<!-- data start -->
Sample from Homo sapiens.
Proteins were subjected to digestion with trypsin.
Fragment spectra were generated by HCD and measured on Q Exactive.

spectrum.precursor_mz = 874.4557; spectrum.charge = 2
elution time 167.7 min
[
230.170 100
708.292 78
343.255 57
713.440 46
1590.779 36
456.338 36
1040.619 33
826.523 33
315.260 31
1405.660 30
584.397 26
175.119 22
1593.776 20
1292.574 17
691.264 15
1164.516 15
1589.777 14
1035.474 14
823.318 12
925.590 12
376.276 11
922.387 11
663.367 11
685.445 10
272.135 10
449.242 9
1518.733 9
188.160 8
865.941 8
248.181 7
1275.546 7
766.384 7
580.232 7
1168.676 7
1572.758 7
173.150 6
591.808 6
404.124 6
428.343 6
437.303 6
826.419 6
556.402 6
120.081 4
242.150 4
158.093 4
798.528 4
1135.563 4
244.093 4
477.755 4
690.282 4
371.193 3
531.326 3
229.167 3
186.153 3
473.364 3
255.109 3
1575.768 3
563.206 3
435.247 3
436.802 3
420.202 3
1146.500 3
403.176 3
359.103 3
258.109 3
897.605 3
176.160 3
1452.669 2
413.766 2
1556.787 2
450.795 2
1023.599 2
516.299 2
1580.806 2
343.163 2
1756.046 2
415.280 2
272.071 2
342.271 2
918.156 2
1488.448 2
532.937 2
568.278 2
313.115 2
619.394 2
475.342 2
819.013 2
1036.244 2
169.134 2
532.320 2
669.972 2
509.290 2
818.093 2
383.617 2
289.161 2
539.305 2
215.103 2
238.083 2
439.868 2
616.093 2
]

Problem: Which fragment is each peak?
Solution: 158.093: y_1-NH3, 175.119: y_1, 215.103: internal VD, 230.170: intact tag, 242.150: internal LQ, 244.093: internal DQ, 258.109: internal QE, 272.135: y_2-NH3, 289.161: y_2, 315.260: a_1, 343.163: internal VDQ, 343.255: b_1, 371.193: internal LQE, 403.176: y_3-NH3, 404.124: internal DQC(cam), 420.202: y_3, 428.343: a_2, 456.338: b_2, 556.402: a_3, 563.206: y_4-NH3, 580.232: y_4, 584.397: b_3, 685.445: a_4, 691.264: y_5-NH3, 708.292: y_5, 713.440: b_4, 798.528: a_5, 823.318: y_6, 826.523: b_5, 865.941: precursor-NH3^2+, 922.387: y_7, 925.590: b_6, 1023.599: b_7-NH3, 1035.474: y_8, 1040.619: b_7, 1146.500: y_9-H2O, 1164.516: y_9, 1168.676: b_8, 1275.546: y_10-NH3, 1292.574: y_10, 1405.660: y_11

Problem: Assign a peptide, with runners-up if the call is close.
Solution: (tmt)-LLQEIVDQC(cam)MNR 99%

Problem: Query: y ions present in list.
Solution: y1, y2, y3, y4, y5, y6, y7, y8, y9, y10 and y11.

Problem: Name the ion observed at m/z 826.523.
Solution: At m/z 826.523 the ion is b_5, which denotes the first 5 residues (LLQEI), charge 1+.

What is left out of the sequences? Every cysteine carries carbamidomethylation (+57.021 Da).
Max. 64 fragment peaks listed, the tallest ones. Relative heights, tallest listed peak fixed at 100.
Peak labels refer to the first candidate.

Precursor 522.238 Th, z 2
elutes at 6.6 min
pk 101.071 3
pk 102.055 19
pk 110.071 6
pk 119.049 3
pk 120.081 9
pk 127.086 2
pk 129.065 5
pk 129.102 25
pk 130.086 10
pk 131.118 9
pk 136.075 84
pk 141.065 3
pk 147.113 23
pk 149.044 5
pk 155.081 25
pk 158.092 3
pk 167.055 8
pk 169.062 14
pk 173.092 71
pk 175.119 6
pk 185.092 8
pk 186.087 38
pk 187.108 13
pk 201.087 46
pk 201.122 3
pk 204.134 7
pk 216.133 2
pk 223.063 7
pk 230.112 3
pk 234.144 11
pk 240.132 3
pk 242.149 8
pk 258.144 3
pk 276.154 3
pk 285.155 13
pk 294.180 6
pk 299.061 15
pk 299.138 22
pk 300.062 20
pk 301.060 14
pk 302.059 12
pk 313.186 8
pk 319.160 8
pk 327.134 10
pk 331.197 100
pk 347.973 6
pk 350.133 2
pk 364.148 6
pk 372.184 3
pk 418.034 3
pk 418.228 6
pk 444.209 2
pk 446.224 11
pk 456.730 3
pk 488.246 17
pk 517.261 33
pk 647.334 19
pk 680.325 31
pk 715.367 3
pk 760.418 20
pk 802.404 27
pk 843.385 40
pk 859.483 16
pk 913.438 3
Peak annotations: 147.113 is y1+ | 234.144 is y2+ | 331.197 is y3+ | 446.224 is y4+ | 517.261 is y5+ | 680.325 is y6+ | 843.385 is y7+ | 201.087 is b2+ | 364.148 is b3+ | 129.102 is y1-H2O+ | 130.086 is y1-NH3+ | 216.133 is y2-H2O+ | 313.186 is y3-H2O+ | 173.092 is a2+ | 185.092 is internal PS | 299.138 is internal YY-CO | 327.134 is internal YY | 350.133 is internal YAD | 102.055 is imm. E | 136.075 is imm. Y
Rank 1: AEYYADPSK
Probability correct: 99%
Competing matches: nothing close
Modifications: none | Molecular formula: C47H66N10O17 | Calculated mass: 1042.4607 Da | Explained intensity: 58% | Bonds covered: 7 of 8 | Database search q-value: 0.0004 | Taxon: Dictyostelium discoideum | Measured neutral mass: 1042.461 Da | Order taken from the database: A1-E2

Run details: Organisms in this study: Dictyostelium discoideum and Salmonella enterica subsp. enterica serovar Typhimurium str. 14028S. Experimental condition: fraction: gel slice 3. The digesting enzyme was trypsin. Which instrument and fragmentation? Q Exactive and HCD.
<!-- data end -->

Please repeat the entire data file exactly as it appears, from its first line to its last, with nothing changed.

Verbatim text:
Sample from Homo sapiens.
Proteins were subjected to digestion with trypsin.
Fragment spectra were generated by HCD and measured on Q Exactive.

spectrum.precursor_mz = 874.4557; spectrum.charge = 2
elution time 167.7 min
[
230.170 100
708.292 78
343.255 57
713.440 46
1590.779 36
456.338 36
1040.619 33
826.523 33
315.260 31
1405.660 30
584.397 26
175.119 22
1593.776 20
1292.574 17
691.264 15
1164.516 15
1589.777 14
1035.474 14
823.318 12
925.590 12
376.276 11
922.387 11
663.367 11
685.445 10
272.135 10
449.242 9
1518.733 9
188.160 8
865.941 8
248.181 7
1275.546 7
766.384 7
580.232 7
1168.676 7
1572.758 7
173.150 6
591.808 6
404.124 6
428.343 6
437.303 6
826.419 6
556.402 6
120.081 4
242.150 4
158.093 4
798.528 4
1135.563 4
244.093 4
477.755 4
690.282 4
371.193 3
531.326 3
229.167 3
186.153 3
473.364 3
255.109 3
1575.768 3
563.206 3
435.247 3
436.802 3
420.202 3
1146.500 3
403.176 3
359.103 3
258.109 3
897.605 3
176.160 3
1452.669 2
413.766 2
1556.787 2
450.795 2
1023.599 2
516.299 2
1580.806 2
343.163 2
1756.046 2
415.280 2
272.071 2
342.271 2
918.156 2
1488.448 2
532.937 2
568.278 2
313.115 2
619.394 2
475.342 2
819.013 2
1036.244 2
169.134 2
532.320 2
669.972 2
509.290 2
818.093 2
383.617 2
289.161 2
539.305 2
215.103 2
238.083 2
439.868 2
616.093 2
]

Problem: Which fragment is each peak?
Solution: 158.093: y_1-NH3, 175.119: y_1, 215.103: internal VD, 230.170: intact tag, 242.150: internal LQ, 244.093: internal DQ, 258.109: internal QE, 272.135: y_2-NH3, 289.161: y_2, 315.260: a_1, 343.163: internal VDQ, 343.255: b_1, 371.193: internal LQE, 403.176: y_3-NH3, 404.124: internal DQC(cam), 420.202: y_3, 428.343: a_2, 456.338: b_2, 556.402: a_3, 563.206: y_4-NH3, 580.232: y_4, 584.397: b_3, 685.445: a_4, 691.264: y_5-NH3, 708.292: y_5, 713.440: b_4, 798.528: a_5, 823.318: y_6, 826.523: b_5, 865.941: precursor-NH3^2+, 922.387: y_7, 925.590: b_6, 1023.599: b_7-NH3, 1035.474: y_8, 1040.619: b_7, 1146.500: y_9-H2O, 1164.516: y_9, 1168.676: b_8, 1275.546: y_10-NH3, 1292.574: y_10, 1405.660: y_11

Problem: Assign a peptide, with runners-up if the call is close.
Solution: (tmt)-LLQEIVDQC(cam)MNR 99%

Problem: Query: y ions present in list.
Solution: y1, y2, y3, y4, y5, y6, y7, y8, y9, y10 and y11.

Problem: Name the ion observed at m/z 826.523.
Solution: At m/z 826.523 the ion is b_5, which denotes the first 5 residues (LLQEI), charge 1+.

What is left out of the sequences? Every cysteine carries carbamidomethylation (+57.021 Da).
Max. 64 fragment peaks listed, the tallest ones. Relative heights, tallest listed peak fixed at 100.
Peak labels refer to the first candidate.

Precursor 522.238 Th, z 2
elutes at 6.6 min
pk 101.071 3
pk 102.055 19
pk 110.071 6
pk 119.049 3
pk 120.081 9
pk 127.086 2
pk 129.065 5
pk 129.102 25
pk 130.086 10
pk 131.118 9
pk 136.075 84
pk 141.065 3
pk 147.113 23
pk 149.044 5
pk 155.081 25
pk 158.092 3
pk 167.055 8
pk 169.062 14
pk 173.092 71
pk 175.119 6
pk 185.092 8
pk 186.087 38
pk 187.108 13
pk 201.087 46
pk 201.122 3
pk 204.134 7
pk 216.133 2
pk 223.063 7
pk 230.112 3
pk 234.144 11
pk 240.132 3
pk 242.149 8
pk 258.144 3
pk 276.154 3
pk 285.155 13
pk 294.180 6
pk 299.061 15
pk 299.138 22
pk 300.062 20
pk 301.060 14
pk 302.059 12
pk 313.186 8
pk 319.160 8
pk 327.134 10
pk 331.197 100
pk 347.973 6
pk 350.133 2
pk 364.148 6
pk 372.184 3
pk 418.034 3
pk 418.228 6
pk 444.209 2
pk 446.224 11
pk 456.730 3
pk 488.246 17
pk 517.261 33
pk 647.334 19
pk 680.325 31
pk 715.367 3
pk 760.418 20
pk 802.404 27
pk 843.385 40
pk 859.483 16
pk 913.438 3
Peak annotations: 147.113 is y1+ | 234.144 is y2+ | 331.197 is y3+ | 446.224 is y4+ | 517.261 is y5+ | 680.325 is y6+ | 843.385 is y7+ | 201.087 is b2+ | 364.148 is b3+ | 129.102 is y1-H2O+ | 130.086 is y1-NH3+ | 216.133 is y2-H2O+ | 313.186 is y3-H2O+ | 173.092 is a2+ | 185.092 is internal PS | 299.138 is internal YY-CO | 327.134 is internal YY | 350.133 is internal YAD | 102.055 is imm. E | 136.075 is imm. Y
Rank 1: AEYYADPSK
Probability correct: 99%
Competing matches: nothing close
Modifications: none | Molecular formula: C47H66N10O17 | Calculated mass: 1042.4607 Da | Explained intensity: 58% | Bonds covered: 7 of 8 | Database search q-value: 0.0004 | Taxon: Dictyostelium discoideum | Measured neutral mass: 1042.461 Da | Order taken from the database: A1-E2

Run details: Organisms in this study: Dictyostelium discoideum and Salmonella enterica subsp. enterica serovar Typhimurium str. 14028S. Experimental condition: fraction: gel slice 3. The digesting enzyme was trypsin. Which instrument and fragmentation? Q Exactive and HCD.